In a democracy there will always be an inherent tension between government power and privacy rights, and the threat of terrorism has magnified that tension. When you overlay that with excessive government secrecy, and the lack of cooperation and accountability that have characterized the approach taken by this Administration in its dealings with the Congress and the public, you further compound the tension and the risks to our free society. First, undue secrecy undermines the system's built-in checks and balances. And over time it corrodes the public's faith that their government is not crossing the line and treading on the rights and freedoms of the American people.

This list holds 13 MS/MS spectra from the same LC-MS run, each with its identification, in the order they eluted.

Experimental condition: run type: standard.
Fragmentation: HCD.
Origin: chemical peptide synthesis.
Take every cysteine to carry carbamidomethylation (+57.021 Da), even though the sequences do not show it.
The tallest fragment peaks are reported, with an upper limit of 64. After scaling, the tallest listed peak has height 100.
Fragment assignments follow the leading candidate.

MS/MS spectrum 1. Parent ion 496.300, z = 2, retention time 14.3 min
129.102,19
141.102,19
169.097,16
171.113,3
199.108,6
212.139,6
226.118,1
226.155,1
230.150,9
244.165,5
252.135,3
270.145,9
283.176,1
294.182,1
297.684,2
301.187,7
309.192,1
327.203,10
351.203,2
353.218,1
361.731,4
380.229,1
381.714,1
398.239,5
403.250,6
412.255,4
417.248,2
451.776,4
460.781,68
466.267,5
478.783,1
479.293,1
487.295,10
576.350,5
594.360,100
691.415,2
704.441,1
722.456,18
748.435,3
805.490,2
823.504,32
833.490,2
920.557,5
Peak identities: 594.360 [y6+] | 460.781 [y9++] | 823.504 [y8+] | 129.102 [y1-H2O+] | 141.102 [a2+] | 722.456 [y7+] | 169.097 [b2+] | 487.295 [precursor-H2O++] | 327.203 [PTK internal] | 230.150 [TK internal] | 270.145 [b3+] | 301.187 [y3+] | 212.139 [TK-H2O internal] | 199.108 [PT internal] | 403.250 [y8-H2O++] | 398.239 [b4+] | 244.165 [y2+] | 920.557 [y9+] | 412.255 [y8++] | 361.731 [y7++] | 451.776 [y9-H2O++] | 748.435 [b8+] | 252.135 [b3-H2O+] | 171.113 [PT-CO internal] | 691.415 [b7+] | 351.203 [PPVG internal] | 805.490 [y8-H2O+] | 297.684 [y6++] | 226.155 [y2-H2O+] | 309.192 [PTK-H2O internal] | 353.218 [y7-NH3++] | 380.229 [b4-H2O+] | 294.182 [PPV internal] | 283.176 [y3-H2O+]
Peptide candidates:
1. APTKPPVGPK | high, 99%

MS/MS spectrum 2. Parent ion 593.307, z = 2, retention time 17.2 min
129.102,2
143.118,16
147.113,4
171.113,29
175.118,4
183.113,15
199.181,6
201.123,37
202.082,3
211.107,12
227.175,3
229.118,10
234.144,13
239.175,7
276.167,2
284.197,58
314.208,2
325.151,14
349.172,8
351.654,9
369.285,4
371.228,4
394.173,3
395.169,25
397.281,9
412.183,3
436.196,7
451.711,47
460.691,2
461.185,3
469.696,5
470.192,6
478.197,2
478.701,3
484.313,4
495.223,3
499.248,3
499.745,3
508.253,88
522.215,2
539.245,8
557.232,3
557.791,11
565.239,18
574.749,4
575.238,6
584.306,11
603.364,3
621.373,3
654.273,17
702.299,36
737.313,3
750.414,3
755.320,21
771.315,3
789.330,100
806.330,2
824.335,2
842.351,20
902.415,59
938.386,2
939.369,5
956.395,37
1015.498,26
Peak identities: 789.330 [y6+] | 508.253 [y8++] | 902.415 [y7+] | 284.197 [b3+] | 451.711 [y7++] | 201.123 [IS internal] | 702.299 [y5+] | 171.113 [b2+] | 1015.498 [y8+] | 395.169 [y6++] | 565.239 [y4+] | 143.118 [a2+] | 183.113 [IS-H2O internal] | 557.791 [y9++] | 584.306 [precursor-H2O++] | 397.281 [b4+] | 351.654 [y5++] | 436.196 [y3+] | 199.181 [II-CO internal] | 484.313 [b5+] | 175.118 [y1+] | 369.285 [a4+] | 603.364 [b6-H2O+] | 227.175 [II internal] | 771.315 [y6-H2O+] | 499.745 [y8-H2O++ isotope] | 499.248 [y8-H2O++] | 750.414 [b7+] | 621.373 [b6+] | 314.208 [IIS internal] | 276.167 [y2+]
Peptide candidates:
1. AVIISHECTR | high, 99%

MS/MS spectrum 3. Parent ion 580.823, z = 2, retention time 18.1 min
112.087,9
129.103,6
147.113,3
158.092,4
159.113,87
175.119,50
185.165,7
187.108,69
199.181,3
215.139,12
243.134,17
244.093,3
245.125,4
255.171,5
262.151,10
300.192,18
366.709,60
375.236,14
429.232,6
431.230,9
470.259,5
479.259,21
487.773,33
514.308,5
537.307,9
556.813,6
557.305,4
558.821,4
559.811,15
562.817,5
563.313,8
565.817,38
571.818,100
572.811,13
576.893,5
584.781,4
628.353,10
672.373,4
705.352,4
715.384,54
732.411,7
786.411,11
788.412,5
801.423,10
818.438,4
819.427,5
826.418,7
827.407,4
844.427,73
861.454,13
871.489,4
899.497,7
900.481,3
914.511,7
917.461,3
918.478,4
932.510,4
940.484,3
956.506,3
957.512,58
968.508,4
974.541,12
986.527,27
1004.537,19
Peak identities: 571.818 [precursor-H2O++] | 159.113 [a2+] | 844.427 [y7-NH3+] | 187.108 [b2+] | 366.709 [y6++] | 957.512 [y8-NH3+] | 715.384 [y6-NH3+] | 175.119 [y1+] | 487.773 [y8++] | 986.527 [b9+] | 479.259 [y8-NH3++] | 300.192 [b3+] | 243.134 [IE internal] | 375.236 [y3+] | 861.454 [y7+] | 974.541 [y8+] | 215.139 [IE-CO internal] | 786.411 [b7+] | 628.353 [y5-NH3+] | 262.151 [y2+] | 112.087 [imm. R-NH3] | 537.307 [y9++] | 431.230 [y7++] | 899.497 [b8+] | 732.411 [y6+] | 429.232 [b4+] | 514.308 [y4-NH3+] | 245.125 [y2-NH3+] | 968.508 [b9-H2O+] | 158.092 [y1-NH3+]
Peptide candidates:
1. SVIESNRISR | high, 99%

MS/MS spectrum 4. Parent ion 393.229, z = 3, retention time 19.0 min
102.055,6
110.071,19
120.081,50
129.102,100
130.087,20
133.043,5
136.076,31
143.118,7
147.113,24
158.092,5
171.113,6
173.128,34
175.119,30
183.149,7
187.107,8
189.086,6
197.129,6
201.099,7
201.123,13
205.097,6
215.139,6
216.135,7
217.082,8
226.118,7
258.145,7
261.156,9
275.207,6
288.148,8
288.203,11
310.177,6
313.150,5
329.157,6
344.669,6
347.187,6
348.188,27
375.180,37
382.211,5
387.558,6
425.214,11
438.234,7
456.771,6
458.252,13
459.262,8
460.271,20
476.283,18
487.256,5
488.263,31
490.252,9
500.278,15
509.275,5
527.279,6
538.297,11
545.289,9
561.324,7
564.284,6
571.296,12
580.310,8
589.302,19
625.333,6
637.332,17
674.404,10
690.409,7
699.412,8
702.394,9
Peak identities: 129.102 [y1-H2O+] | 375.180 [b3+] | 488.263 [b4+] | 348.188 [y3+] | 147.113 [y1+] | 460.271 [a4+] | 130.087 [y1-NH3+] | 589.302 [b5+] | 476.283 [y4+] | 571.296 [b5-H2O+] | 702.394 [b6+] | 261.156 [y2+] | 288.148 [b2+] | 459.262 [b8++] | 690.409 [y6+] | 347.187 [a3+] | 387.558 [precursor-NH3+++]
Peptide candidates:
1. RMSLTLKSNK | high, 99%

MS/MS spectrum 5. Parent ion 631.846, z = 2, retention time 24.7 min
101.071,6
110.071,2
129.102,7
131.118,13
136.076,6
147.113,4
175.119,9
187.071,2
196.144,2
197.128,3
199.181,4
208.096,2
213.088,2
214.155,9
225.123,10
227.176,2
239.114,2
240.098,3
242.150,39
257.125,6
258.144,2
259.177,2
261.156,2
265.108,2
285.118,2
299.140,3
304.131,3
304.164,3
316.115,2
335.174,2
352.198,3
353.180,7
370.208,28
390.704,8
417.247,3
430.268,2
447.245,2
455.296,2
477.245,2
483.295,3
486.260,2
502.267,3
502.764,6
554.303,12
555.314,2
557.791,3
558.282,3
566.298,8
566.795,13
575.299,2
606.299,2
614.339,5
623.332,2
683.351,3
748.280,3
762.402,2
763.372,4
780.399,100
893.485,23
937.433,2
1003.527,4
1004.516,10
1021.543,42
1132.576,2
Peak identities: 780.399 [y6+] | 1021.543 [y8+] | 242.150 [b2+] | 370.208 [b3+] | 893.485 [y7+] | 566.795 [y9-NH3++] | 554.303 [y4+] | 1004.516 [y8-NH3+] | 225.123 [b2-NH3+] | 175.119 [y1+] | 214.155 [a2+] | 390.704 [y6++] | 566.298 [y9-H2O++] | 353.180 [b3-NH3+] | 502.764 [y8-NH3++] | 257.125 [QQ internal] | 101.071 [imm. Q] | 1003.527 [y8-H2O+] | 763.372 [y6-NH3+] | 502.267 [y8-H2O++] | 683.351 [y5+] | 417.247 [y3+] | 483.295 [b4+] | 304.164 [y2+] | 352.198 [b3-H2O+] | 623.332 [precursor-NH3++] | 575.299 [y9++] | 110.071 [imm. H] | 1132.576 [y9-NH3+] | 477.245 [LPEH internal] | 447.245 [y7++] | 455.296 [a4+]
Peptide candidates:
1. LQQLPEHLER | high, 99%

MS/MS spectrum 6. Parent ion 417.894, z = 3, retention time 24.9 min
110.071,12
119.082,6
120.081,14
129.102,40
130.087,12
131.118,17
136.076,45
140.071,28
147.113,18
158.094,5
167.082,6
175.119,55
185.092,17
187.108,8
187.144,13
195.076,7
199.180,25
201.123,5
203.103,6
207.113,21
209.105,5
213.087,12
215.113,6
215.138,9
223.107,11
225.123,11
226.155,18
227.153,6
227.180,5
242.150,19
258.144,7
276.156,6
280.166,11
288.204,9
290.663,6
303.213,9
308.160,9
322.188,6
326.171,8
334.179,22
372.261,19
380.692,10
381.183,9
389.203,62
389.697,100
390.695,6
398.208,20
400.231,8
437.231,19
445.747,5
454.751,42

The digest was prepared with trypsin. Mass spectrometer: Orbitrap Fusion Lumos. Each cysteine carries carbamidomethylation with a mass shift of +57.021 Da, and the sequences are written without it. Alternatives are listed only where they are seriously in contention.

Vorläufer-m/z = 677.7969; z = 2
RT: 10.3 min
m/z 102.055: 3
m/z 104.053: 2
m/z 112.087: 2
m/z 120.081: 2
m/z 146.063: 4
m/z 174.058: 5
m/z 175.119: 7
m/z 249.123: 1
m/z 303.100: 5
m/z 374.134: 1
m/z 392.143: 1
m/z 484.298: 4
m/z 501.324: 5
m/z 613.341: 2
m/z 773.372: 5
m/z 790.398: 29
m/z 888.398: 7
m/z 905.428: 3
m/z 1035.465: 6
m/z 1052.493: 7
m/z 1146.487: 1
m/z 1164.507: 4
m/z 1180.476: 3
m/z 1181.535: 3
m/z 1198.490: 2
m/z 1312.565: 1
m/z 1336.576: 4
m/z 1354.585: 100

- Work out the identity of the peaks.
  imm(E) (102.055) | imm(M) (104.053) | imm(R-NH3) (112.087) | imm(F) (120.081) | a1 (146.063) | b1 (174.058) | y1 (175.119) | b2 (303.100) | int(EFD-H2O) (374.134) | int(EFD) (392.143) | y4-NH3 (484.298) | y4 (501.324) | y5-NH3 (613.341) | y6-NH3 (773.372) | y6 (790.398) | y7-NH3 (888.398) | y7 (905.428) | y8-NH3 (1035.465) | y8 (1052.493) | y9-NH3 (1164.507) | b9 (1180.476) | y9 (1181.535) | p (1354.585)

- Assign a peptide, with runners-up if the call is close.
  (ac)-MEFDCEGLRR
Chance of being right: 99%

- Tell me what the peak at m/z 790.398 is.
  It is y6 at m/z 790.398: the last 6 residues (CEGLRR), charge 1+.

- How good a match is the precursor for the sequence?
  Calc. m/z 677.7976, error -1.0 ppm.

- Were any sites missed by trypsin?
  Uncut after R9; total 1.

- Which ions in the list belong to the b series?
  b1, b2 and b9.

While we have another two years before some of the powers we granted in the PATRIOT Act expire, it is not too soon for this Committee to take a hard look at how those powers are being used: What is working, what is not, and what can we do better?
The PATRIOT Act has become the most visible target of public concerns about governmental overreaching, but those concerns extend even further, as will these hearings. The next hearing in this series will address a broad array of civil liberties issues, including issues relating to the 9/11 detentions that the DOJ Inspector General raised in his excellent report earlier this year. Later hearings will examine other issues raised by the fight against terrorism, which I hope will include the treatment of so-called "unlawful combatants," information-sharing with our State and local partners, and the pressing needs of our first responders.